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Imagine that you'd like to start with a shot in real time, then speed it up significantly, then slow it down all the way to a stop, or freeze frame, and then go and reverse. Well, the Motion Effect Editor and Freeze Frame creation tool from the last movie can only produce non-variable motion, but Media Composer's Timewarp effect allows you to vary the speed however you like. So in this lesson we'll take a look at the basic functions of the Timewarp effect so that you can produce some interesting variable-motion shots. So we have our dancers here and we want them to go through their dance at variable motions, so we're going to go ahead and go into the Effect palette and in the Timewarp category we're going to apple the Timewarp effect.
I'm going to click on the Effect mode button to open up the Effect Editor, and as you see here, I have a Speed graph and a Position graph. Now yours may open looking like this, with everything compact, so if you need to open those, just click on each of these graphs and you've got everything you need. Now one thing I do recommend is to use these scale bars to make sure you get the entire graph in your view.
So I'm going to just reposition these so that I can see the entirety of my Position graph. That's going to help me out a lot. And you can do the same thing here if you plan to go at super-high speeds, but for now this looks okay. So I'm going to work in my Position graph to create my variable motion, and then I'm going to look in the Position graph to make sure I have enough frames to get the job done. So I have 100% speed here. I'm going to apply several keyframes.
Let's say from about the beginning of the clip to a quarter of the way in, I want to increase my speed, and then about halfway through I'd like to drop it to a freeze frame, which will hold for a little while, and then at the very end I want to go in reverse motion. So here's planning it out. Let's actually do it now. I'm going to click on my second keyframe here, and I can either drag it up or I can come in here and type a value, let's say 300%.
I'll type 300 and Enter, and let's go on to my next keyframe. I can use my fast-forward button here. And here we want to go to a freeze frame, so I'm just going to type in 0 and again on this one type 0, and then on my last keyframe let's go ahead to -150. So that'll go in reverse motion one-a-half speed. So we're increasing speed, we are staying still, then we're going in reverse.
Now by default I'm in Spline, which means I have a nice S curve in between each of my keyframes. If I right-click on a keyframe, I have other options that I can choose from. If I choose Shelf that means that I'm going from one value to another without any ease-in or ease-out. I can also choose Linear, and I can choose Bezier, and this gives me direction handles on each one of my keyframes so that I can customize my ease-in and ease-out.
Let's leave it on Spline, and I want to come down here into the timeline and take a look at this right here. I have a blue-dot effect, which means that I need to render it. Most Timewarp effects are green dot which don't need to be rendered, but I'm going in reverse motion here so I am going to need to render it. So let's take at a look at our Render Method menu. Again, we do want to choose something that produces a nice smooth result, so I would recommend Blended Interpolated. I'll go ahead and choose that. And now we'll go ahead and render this out.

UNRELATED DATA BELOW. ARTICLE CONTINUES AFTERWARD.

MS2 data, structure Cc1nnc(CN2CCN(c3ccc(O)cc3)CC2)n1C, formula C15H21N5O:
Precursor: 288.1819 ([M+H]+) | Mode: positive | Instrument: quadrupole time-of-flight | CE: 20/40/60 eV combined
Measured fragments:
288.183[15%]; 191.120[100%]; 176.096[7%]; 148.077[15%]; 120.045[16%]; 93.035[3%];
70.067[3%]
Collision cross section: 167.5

Click on the Render Effect button. I'll send it to my Data drive, and we'll press OK. It takes just a little bit of time, and then we'll go ahead and play it out. Notice that my blue dot goes away because it's rendered, and I'll close this, and let's play through. Speeds up, here's our freeze frame, and backwards. Exactly what we wanted. Not a very practical example, but it gets the idea across about how to use the tool.
So I'm going to open up my Effect Editor again, and I want to draw your attention over here to the Position graph. Notice that my line went out the right side of the graph. This means I have enough frames to work with. If, however, I go in super-fast motion and burn through all of my frames, this line is going to go out the top, which is going to tell me, hey, you don't have enough frames, you're going to result in a freeze frame here. You might want to do something about that. So let's just simulate that. I'm going to come over and click on these keyframes and press Delete and as they're highlighted, I can just keep pressing Delete.
So I'm going from 100% to 300%. Let's use our Scale bar and access some really high speeds here. I'm going to just send this up to over 1200%. Notice that my line is now going out the top. So it's saying, hey, you don't have enough frames. But let's go ahead and try this. Notice that I do have a blue-dot effect, because I'm going at a super-high speed. So again I want to make sure that I'm rendering with Blended Interpolated Render Method, and we'll go ahead and render this out.
Send it to my Data drive. Again, we've produced two kind of extreme examples. Most of the time you don't need to render Timewarp effects. Close this out, and let's play through. This should go pretty fast. And there's our freeze frame. So that's the basics of the Timewarp Editor. Feel free to poke around in it yourself and try some variable motion, but in general just remember, you construct your variable motion in the Speed graph and you just monitor it in the Position to make sure you have enough frames to do what you want.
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